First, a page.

Modern Life Disease: STRESS   

Fitness Basics


Are you suffering from stress? An Overview
Are you anxious, irritable, and feeling rundown? Do you find it hard to concentrate? Are you forgetful? Do you worry a lot and find it hard to sleep at night?

If you answered “yes” to the above questions, chances are you are suffering from stress, one of the most common maladies of our time.
Experts say stress is the body’s way of coping with the world around us. When the body is under threat, it responds by releasing catecholamine or stress hormones. These hormones arouse key organs and prepare a person under threat to fight or run.

Stress not only makes you nervous, tense, and tired. It can also make you ugly by giving you lots of wrinkles. Worse of all, too much stress can lead to several serious diseases.

With short term stress, you might get a headache or migraine, feel tightness in your shoulders, feel nauseous or dizzy, have difficulty concentrating on simple tasks, feeling irritable and moody. These are all signs and symptoms of stress.

Long term stress affects your body with illness or disease. Your immunity is low during prolonged stress and you might suffer from colds, flus, high blood pressure, high cholesterol, cancers, etc, etc. These are among the many side effects of stress.

Believe it or not, stress is an important factor in our lives, and often contributes to our ability to work at our optimal performance levels or failing.
Quite literally, we cannot function effectively in life without a certain degree of stress, and the positive type of stress we’re talking about is called Eustress.
The 'bad' type of stress is called Distress or 'stress' for short.

There are many side effects of stress when we try to tackle more than our bodies can handle.
Stress is the result of simply "too much” or overworked and it affects our body, health, mental state and emotions. These are the things to keep in mind when considering your stress levels and how it affects your health and body:
1. People with high responsibilities are more vulnerable to stress.
2. People cope with stress differently and have different side effects.
3. There are many types of stressors!
4. And many ways of coping with stress.

How does stress affect your body?
When you experience stress, your body goes into "fight or flight". You may experience stress symptoms:
* Increased heart rate
* Increased blood pressure
* Perspiration
* Breathing becomes deeper and faster
* Reduced function of immune system and digestive system
* Headaches
* Constipation or diarrhea
* Ulcers
* Acne
* Hives
* Frequent colds and flus

Mental Health Problems
Anxiety and depression may be the consequences of chronic stress illness. Anxiety disorders take a variety of forms, ranging from general anxiety to panic attacks. Anxiety can become severe and disabling.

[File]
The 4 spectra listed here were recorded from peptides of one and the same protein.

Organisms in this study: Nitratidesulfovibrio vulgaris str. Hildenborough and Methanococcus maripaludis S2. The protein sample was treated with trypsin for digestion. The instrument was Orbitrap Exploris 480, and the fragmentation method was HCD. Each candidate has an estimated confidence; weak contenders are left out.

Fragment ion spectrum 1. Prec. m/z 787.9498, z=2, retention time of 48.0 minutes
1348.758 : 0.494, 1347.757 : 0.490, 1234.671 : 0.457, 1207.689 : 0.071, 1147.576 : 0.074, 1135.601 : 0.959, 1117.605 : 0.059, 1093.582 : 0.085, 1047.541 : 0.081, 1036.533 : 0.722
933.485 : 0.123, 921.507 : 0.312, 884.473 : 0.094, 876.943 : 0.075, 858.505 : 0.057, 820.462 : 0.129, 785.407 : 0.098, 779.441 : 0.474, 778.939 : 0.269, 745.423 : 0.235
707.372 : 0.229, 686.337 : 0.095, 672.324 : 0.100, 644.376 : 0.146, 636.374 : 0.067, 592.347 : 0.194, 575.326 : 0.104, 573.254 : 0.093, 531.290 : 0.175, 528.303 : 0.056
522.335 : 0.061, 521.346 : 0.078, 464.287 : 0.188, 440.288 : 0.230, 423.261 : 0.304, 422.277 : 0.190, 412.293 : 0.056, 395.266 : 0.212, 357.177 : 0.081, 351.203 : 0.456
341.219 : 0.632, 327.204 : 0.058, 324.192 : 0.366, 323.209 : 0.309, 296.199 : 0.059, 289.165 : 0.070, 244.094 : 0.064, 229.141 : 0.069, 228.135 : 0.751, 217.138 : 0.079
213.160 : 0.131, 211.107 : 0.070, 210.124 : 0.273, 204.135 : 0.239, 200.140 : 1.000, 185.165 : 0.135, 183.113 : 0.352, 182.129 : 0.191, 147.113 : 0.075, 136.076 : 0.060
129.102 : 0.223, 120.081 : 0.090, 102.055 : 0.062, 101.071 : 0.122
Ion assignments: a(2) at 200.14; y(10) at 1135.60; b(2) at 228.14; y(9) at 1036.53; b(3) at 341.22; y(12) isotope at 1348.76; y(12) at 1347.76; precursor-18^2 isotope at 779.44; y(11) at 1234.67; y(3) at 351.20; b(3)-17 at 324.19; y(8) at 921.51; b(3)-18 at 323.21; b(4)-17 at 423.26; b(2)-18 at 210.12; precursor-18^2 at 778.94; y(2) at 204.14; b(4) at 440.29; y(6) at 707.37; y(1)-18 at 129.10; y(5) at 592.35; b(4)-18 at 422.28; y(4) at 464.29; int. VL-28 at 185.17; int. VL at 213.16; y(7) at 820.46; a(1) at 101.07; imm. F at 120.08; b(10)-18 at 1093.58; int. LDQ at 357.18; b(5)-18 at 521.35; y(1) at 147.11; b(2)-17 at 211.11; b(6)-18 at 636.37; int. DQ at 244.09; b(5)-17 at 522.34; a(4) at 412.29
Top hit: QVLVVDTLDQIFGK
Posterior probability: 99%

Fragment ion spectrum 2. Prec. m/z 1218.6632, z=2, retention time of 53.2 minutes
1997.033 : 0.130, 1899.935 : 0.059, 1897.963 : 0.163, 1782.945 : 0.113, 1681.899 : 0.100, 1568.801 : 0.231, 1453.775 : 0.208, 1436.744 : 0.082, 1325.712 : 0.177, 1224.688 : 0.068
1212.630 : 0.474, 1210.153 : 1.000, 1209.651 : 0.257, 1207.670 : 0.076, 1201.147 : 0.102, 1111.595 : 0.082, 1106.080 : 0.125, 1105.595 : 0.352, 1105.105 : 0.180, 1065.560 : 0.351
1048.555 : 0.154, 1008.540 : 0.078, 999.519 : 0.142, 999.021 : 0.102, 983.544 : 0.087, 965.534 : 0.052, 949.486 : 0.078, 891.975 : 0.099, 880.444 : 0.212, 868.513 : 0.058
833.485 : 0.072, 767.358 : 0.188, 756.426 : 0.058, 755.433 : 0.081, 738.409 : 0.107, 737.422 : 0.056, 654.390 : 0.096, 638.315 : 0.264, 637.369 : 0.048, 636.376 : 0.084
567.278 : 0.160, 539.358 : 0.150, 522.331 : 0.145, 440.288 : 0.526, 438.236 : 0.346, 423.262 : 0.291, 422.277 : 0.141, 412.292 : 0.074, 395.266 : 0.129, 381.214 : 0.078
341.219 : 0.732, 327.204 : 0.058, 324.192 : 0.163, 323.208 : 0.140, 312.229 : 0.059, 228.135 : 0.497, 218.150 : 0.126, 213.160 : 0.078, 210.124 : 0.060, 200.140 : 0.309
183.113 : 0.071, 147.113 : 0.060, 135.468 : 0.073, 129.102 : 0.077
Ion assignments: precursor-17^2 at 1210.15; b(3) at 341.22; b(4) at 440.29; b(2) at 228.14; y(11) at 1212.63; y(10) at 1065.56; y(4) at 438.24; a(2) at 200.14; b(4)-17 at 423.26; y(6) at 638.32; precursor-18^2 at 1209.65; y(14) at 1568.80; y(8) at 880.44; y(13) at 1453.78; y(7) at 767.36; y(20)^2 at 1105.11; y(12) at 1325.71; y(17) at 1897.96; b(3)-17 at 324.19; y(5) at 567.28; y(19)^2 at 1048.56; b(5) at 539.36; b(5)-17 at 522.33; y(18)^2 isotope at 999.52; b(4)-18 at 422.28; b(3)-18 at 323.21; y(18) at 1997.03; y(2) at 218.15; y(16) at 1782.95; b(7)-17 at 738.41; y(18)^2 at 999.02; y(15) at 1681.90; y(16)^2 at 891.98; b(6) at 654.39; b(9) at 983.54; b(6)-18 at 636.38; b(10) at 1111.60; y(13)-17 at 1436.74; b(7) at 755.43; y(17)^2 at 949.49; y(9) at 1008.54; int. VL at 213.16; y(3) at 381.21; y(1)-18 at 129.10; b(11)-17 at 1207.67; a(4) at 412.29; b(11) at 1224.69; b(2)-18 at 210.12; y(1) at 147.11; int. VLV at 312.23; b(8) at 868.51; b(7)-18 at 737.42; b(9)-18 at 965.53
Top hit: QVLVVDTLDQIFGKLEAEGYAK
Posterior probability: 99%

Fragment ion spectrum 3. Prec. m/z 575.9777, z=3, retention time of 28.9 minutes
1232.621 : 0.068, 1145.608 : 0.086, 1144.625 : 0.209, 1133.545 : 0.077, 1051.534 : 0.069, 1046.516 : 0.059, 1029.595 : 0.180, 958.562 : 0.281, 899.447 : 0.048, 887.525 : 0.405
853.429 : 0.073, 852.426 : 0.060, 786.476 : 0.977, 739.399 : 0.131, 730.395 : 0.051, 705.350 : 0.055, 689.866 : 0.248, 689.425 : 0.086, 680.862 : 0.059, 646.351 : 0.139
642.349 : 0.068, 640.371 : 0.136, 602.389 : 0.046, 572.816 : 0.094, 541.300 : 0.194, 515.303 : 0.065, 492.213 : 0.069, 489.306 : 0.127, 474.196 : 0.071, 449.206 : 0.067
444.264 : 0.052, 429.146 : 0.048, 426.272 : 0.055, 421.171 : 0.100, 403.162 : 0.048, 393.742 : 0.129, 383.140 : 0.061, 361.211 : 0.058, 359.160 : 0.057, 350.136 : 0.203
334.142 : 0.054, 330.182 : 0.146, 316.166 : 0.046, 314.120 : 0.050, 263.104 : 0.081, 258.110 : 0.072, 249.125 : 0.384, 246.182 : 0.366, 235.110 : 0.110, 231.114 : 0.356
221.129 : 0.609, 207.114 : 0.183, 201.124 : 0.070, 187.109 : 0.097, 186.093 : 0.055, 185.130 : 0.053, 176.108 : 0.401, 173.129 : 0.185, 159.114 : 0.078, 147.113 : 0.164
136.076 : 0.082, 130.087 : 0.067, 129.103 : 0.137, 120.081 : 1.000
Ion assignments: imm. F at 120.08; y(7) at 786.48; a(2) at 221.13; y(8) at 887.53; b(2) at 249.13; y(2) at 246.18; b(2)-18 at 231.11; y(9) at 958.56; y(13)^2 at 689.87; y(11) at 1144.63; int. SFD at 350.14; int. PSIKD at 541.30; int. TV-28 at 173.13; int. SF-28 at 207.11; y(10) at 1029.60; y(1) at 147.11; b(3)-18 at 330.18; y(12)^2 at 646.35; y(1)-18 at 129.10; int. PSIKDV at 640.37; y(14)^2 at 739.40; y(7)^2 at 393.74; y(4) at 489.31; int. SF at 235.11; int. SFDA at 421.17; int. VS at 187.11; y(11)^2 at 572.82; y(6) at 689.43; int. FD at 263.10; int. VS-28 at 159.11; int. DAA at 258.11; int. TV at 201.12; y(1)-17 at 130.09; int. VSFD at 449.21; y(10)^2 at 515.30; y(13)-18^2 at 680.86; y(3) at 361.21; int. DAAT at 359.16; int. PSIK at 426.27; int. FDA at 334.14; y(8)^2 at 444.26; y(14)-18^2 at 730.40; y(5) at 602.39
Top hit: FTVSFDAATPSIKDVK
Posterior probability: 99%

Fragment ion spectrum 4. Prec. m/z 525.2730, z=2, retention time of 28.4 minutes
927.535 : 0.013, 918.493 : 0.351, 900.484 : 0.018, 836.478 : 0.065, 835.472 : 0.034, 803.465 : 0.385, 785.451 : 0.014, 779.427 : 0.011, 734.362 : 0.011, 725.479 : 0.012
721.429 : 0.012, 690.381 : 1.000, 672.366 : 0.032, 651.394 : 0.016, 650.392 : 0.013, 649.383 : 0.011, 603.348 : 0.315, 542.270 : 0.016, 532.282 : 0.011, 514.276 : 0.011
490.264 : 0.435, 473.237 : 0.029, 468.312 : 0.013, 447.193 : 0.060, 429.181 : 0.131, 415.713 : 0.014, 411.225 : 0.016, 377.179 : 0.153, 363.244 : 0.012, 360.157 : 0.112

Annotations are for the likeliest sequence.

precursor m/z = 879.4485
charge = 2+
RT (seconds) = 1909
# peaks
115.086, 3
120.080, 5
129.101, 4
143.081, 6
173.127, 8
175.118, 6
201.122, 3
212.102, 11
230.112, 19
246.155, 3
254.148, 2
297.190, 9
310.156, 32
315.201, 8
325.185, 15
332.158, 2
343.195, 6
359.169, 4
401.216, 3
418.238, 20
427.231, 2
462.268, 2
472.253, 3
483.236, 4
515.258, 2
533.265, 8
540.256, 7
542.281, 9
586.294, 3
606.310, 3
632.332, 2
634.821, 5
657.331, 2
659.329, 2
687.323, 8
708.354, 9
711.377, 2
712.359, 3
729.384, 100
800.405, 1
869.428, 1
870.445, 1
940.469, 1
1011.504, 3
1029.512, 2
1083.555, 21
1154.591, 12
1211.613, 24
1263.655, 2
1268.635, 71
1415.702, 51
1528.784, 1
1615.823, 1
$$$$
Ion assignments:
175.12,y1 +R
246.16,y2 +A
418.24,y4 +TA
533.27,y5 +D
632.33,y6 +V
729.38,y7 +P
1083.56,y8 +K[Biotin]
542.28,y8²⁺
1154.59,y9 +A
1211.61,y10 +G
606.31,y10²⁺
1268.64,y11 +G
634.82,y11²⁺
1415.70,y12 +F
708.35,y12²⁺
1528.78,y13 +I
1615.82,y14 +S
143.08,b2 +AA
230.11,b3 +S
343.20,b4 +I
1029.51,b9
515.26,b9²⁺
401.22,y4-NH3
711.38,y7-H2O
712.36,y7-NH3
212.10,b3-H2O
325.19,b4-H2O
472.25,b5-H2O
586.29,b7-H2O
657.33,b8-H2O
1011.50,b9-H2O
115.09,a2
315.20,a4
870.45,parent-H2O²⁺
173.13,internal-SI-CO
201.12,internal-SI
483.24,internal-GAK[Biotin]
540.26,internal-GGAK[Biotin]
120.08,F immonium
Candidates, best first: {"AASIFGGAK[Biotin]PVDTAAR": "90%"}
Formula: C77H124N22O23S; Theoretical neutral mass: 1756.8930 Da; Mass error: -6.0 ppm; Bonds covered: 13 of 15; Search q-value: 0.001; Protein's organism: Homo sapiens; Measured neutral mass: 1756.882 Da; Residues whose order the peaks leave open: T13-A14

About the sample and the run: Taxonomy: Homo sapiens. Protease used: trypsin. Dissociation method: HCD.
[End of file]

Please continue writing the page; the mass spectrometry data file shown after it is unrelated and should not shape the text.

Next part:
Potential risk factors for anxiety disorders are individual characteristics such as temperament, parenting styles, peer influences, societal pressures, stressful life events, etc.

Cardiovascular Disease
Research shows that a hostile, aggressive and angry personality trait is linked to cardiovascular disease. Chronic prolonged stress may contribute to the development of heart disease, cholesterol levels and stroke.

Prolonged stress weakens your immune system. An impaired immune system may be vulnerable to cancer. People experience and deal with stress differently and therefore, it has not been proven that stress directly causes cancer. People who are stressed are prone to take up alcohol, smoking and other activities that put their health and wellbeing at risk.

The inability to sleep may be caused by stress. Over thinking about work, life’s responsibilities and situations keeps you from sleeping. Our body’s natural protection mechanism keeps the adrenalin flowing while we perceive danger. Sleeping problems can last for a few days or months and may be caused by too much excitement- or a stress-filled lifestyle.

Stomach Ulcers
Ulcers may be related to stress. While the body is in its ‘fight or flight’ state, all the energies are drawn away from the digestive system and prevent proper digestion. When we are extremely stressed, our body produces excessive stomach acid that can wear down the lining of the stomach.

Migraine and headaches
Migraines are stress-related. When we are stressed, we are more vulnerable to the triggers that create the onset of a migraine. While you probably cannot change the stressful world we are living in, you can stay healthy and take control of stress by managing your time, delegating tasks, being realistic, and learning to live with your limitations.
Thus, don’t overstressed yourself. It is very bad for your body. Take a rest and good care of your health if you wanna feel cool!

Read about invisible nutrition for stress treatment in our next newsletter. 


Happy reading,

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